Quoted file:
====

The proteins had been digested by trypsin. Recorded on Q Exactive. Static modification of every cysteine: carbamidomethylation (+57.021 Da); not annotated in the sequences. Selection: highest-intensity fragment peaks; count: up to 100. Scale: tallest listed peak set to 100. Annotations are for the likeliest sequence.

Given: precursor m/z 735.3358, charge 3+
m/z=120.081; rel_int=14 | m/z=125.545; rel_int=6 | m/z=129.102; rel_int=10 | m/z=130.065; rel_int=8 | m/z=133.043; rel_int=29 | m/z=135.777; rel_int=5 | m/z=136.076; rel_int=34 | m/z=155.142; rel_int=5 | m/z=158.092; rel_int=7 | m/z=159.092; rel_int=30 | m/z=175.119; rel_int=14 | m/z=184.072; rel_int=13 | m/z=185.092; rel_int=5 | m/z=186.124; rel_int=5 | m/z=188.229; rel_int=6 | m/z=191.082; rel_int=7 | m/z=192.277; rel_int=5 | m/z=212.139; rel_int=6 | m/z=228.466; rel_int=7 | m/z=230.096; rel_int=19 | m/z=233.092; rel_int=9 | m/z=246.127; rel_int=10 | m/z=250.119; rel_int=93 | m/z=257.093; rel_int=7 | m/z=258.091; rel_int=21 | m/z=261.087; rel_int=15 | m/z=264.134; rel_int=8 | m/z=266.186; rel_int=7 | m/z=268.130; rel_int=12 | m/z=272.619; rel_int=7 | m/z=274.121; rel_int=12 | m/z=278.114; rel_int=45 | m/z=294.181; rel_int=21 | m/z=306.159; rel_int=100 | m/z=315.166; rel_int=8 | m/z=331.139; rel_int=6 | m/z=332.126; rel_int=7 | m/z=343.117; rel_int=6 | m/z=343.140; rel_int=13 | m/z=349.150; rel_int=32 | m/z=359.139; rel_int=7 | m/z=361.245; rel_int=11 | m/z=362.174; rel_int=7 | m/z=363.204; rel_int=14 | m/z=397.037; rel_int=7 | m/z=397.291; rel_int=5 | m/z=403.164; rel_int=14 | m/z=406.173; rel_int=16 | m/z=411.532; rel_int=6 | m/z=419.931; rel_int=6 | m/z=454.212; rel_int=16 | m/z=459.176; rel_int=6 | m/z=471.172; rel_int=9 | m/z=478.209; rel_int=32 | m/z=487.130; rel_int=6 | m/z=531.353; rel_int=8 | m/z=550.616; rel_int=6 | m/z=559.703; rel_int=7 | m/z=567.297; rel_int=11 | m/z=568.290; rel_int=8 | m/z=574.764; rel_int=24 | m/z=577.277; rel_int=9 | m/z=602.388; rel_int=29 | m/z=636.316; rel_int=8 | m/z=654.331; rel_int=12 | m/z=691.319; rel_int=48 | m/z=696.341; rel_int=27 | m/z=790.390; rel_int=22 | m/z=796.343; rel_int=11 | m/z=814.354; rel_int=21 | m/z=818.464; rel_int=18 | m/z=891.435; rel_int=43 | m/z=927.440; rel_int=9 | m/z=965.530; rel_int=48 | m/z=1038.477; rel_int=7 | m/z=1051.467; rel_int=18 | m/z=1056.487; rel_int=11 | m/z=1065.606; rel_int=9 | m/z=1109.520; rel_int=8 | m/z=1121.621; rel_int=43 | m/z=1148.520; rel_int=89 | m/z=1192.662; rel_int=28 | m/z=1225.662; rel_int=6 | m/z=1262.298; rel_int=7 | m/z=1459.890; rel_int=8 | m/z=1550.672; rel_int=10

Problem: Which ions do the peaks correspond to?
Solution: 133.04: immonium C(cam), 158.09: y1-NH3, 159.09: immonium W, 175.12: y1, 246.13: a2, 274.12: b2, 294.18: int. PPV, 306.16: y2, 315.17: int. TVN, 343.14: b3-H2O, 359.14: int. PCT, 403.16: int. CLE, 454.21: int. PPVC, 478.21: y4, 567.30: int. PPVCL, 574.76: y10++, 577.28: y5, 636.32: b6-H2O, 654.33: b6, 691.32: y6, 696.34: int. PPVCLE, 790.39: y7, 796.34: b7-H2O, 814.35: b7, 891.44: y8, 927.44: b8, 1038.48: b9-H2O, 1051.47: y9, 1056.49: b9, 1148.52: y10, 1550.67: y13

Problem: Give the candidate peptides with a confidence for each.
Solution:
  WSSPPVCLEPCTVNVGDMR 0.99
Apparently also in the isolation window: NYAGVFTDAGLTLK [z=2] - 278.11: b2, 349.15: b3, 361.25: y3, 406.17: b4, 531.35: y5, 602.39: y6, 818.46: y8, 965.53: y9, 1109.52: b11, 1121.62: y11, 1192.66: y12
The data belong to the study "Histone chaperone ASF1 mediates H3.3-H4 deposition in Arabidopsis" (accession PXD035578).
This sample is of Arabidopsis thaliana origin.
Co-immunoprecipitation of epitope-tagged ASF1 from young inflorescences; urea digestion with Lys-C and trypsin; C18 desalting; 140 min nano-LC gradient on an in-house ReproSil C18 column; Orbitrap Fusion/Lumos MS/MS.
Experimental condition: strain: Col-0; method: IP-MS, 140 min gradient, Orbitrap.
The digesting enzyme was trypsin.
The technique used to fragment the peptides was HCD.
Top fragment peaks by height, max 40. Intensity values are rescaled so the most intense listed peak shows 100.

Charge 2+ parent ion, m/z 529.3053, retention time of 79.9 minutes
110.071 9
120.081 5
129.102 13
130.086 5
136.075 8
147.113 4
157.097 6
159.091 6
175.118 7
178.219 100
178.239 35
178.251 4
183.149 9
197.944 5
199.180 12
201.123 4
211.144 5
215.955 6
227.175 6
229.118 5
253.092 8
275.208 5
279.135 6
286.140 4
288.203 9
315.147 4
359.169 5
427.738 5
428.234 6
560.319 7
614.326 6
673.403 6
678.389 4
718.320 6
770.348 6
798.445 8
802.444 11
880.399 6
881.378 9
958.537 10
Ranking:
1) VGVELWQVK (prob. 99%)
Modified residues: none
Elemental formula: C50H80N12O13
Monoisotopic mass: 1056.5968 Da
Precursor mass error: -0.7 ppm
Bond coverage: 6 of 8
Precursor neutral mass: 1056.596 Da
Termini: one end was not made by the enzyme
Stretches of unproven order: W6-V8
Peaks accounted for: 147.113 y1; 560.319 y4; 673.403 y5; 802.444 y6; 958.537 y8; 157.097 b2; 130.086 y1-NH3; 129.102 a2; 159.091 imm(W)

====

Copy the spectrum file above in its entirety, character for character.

The proteins had been digested by trypsin. Recorded on Q Exactive. Static modification of every cysteine: carbamidomethylation (+57.021 Da); not annotated in the sequences. Selection: highest-intensity fragment peaks; count: up to 100. Scale: tallest listed peak set to 100. Annotations are for the likeliest sequence.

Given: precursor m/z 735.3358, charge 3+
m/z=120.081; rel_int=14 | m/z=125.545; rel_int=6 | m/z=129.102; rel_int=10 | m/z=130.065; rel_int=8 | m/z=133.043; rel_int=29 | m/z=135.777; rel_int=5 | m/z=136.076; rel_int=34 | m/z=155.142; rel_int=5 | m/z=158.092; rel_int=7 | m/z=159.092; rel_int=30 | m/z=175.119; rel_int=14 | m/z=184.072; rel_int=13 | m/z=185.092; rel_int=5 | m/z=186.124; rel_int=5 | m/z=188.229; rel_int=6 | m/z=191.082; rel_int=7 | m/z=192.277; rel_int=5 | m/z=212.139; rel_int=6 | m/z=228.466; rel_int=7 | m/z=230.096; rel_int=19 | m/z=233.092; rel_int=9 | m/z=246.127; rel_int=10 | m/z=250.119; rel_int=93 | m/z=257.093; rel_int=7 | m/z=258.091; rel_int=21 | m/z=261.087; rel_int=15 | m/z=264.134; rel_int=8 | m/z=266.186; rel_int=7 | m/z=268.130; rel_int=12 | m/z=272.619; rel_int=7 | m/z=274.121; rel_int=12 | m/z=278.114; rel_int=45 | m/z=294.181; rel_int=21 | m/z=306.159; rel_int=100 | m/z=315.166; rel_int=8 | m/z=331.139; rel_int=6 | m/z=332.126; rel_int=7 | m/z=343.117; rel_int=6 | m/z=343.140; rel_int=13 | m/z=349.150; rel_int=32 | m/z=359.139; rel_int=7 | m/z=361.245; rel_int=11 | m/z=362.174; rel_int=7 | m/z=363.204; rel_int=14 | m/z=397.037; rel_int=7 | m/z=397.291; rel_int=5 | m/z=403.164; rel_int=14 | m/z=406.173; rel_int=16 | m/z=411.532; rel_int=6 | m/z=419.931; rel_int=6 | m/z=454.212; rel_int=16 | m/z=459.176; rel_int=6 | m/z=471.172; rel_int=9 | m/z=478.209; rel_int=32 | m/z=487.130; rel_int=6 | m/z=531.353; rel_int=8 | m/z=550.616; rel_int=6 | m/z=559.703; rel_int=7 | m/z=567.297; rel_int=11 | m/z=568.290; rel_int=8 | m/z=574.764; rel_int=24 | m/z=577.277; rel_int=9 | m/z=602.388; rel_int=29 | m/z=636.316; rel_int=8 | m/z=654.331; rel_int=12 | m/z=691.319; rel_int=48 | m/z=696.341; rel_int=27 | m/z=790.390; rel_int=22 | m/z=796.343; rel_int=11 | m/z=814.354; rel_int=21 | m/z=818.464; rel_int=18 | m/z=891.435; rel_int=43 | m/z=927.440; rel_int=9 | m/z=965.530; rel_int=48 | m/z=1038.477; rel_int=7 | m/z=1051.467; rel_int=18 | m/z=1056.487; rel_int=11 | m/z=1065.606; rel_int=9 | m/z=1109.520; rel_int=8 | m/z=1121.621; rel_int=43 | m/z=1148.520; rel_int=89 | m/z=1192.662; rel_int=28 | m/z=1225.662; rel_int=6 | m/z=1262.298; rel_int=7 | m/z=1459.890; rel_int=8 | m/z=1550.672; rel_int=10

Problem: Which ions do the peaks correspond to?
Solution: 133.04: immonium C(cam), 158.09: y1-NH3, 159.09: immonium W, 175.12: y1, 246.13: a2, 274.12: b2, 294.18: int. PPV, 306.16: y2, 315.17: int. TVN, 343.14: b3-H2O, 359.14: int. PCT, 403.16: int. CLE, 454.21: int. PPVC, 478.21: y4, 567.30: int. PPVCL, 574.76: y10++, 577.28: y5, 636.32: b6-H2O, 654.33: b6, 691.32: y6, 696.34: int. PPVCLE, 790.39: y7, 796.34: b7-H2O, 814.35: b7, 891.44: y8, 927.44: b8, 1038.48: b9-H2O, 1051.47: y9, 1056.49: b9, 1148.52: y10, 1550.67: y13

Problem: Give the candidate peptides with a confidence for each.
Solution:
  WSSPPVCLEPCTVNVGDMR 0.99
Apparently also in the isolation window: NYAGVFTDAGLTLK [z=2] - 278.11: b2, 349.15: b3, 361.25: y3, 406.17: b4, 531.35: y5, 602.39: y6, 818.46: y8, 965.53: y9, 1109.52: b11, 1121.62: y11, 1192.66: y12
The data belong to the study "Histone chaperone ASF1 mediates H3.3-H4 deposition in Arabidopsis" (accession PXD035578).
This sample is of Arabidopsis thaliana origin.
Co-immunoprecipitation of epitope-tagged ASF1 from young inflorescences; urea digestion with Lys-C and trypsin; C18 desalting; 140 min nano-LC gradient on an in-house ReproSil C18 column; Orbitrap Fusion/Lumos MS/MS.
Experimental condition: strain: Col-0; method: IP-MS, 140 min gradient, Orbitrap.
The digesting enzyme was trypsin.
The technique used to fragment the peptides was HCD.
Top fragment peaks by height, max 40. Intensity values are rescaled so the most intense listed peak shows 100.

Charge 2+ parent ion, m/z 529.3053, retention time of 79.9 minutes
110.071 9
120.081 5
129.102 13
130.086 5
136.075 8
147.113 4
157.097 6
159.091 6
175.118 7
178.219 100
178.239 35
178.251 4
183.149 9
197.944 5
199.180 12
201.123 4
211.144 5
215.955 6
227.175 6
229.118 5
253.092 8
275.208 5
279.135 6
286.140 4
288.203 9
315.147 4
359.169 5
427.738 5
428.234 6
560.319 7
614.326 6
673.403 6
678.389 4
718.320 6
770.348 6
798.445 8
802.444 11
880.399 6
881.378 9
958.537 10
Ranking:
1) VGVELWQVK (prob. 99%)
Modified residues: none
Elemental formula: C50H80N12O13
Monoisotopic mass: 1056.5968 Da
Precursor mass error: -0.7 ppm
Bond coverage: 6 of 8
Precursor neutral mass: 1056.596 Da
Termini: one end was not made by the enzyme
Stretches of unproven order: W6-V8
Peaks accounted for: 147.113 y1; 560.319 y4; 673.403 y5; 802.444 y6; 958.537 y8; 157.097 b2; 130.086 y1-NH3; 129.102 a2; 159.091 imm(W)